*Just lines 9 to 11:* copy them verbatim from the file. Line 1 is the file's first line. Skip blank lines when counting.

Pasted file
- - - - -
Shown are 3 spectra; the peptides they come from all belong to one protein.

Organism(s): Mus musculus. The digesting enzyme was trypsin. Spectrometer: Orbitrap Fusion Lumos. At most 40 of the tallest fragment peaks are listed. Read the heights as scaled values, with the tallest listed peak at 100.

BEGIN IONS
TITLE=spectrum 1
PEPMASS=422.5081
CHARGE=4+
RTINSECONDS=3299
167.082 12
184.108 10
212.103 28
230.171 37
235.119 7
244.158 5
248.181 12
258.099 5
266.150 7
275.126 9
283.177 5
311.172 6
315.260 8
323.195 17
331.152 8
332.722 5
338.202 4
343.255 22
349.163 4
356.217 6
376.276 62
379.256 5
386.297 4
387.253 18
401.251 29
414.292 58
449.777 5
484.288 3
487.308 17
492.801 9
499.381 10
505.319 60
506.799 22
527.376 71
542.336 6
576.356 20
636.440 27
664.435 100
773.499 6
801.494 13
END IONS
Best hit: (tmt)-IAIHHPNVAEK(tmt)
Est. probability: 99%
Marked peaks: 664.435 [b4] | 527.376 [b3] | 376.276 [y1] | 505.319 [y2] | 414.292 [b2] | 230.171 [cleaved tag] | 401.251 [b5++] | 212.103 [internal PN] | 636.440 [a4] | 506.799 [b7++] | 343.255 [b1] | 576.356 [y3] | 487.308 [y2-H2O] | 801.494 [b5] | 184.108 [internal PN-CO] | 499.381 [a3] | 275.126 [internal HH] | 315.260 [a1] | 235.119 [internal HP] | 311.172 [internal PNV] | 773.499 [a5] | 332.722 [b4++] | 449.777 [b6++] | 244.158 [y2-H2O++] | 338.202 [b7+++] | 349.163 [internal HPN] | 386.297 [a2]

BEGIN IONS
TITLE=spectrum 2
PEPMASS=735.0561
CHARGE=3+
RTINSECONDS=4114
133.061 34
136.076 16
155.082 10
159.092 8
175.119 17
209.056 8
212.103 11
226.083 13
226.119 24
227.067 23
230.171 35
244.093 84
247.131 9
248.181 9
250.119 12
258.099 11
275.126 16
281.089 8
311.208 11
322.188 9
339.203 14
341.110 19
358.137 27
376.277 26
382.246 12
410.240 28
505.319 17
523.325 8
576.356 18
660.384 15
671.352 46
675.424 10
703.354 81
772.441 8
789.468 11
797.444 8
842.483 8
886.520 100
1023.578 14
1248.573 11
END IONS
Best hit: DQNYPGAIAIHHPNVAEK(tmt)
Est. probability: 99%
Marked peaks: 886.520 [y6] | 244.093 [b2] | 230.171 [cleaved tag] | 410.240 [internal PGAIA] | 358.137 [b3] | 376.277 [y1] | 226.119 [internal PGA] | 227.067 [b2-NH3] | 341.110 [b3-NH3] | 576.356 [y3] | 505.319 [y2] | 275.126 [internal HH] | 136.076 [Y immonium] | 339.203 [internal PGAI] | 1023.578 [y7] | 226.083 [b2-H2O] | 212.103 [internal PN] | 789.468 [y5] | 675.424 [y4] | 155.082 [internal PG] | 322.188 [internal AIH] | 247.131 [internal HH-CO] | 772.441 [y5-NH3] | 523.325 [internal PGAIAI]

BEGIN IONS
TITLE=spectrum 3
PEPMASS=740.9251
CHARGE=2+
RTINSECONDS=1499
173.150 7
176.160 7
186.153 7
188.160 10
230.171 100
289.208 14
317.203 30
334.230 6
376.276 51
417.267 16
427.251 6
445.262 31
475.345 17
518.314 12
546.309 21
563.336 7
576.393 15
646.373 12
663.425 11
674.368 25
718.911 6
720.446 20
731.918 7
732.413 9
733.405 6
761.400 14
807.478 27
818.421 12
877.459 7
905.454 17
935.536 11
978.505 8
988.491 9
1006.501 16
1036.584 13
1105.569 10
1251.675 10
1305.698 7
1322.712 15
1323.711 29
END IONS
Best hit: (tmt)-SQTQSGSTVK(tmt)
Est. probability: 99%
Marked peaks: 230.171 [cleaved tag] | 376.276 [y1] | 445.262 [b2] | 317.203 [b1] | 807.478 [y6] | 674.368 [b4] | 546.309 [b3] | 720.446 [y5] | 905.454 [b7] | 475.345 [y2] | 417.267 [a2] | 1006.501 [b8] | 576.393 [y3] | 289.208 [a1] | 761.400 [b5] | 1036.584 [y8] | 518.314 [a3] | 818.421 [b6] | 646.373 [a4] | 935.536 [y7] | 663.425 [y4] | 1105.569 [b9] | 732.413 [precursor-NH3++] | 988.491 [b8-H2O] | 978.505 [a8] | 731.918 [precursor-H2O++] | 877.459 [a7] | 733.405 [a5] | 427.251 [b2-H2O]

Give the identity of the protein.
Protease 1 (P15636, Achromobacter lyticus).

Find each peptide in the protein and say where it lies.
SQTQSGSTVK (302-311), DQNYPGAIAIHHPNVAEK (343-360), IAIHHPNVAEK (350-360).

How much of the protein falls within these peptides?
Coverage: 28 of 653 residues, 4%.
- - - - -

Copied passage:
184.108 10
212.103 28
230.171 37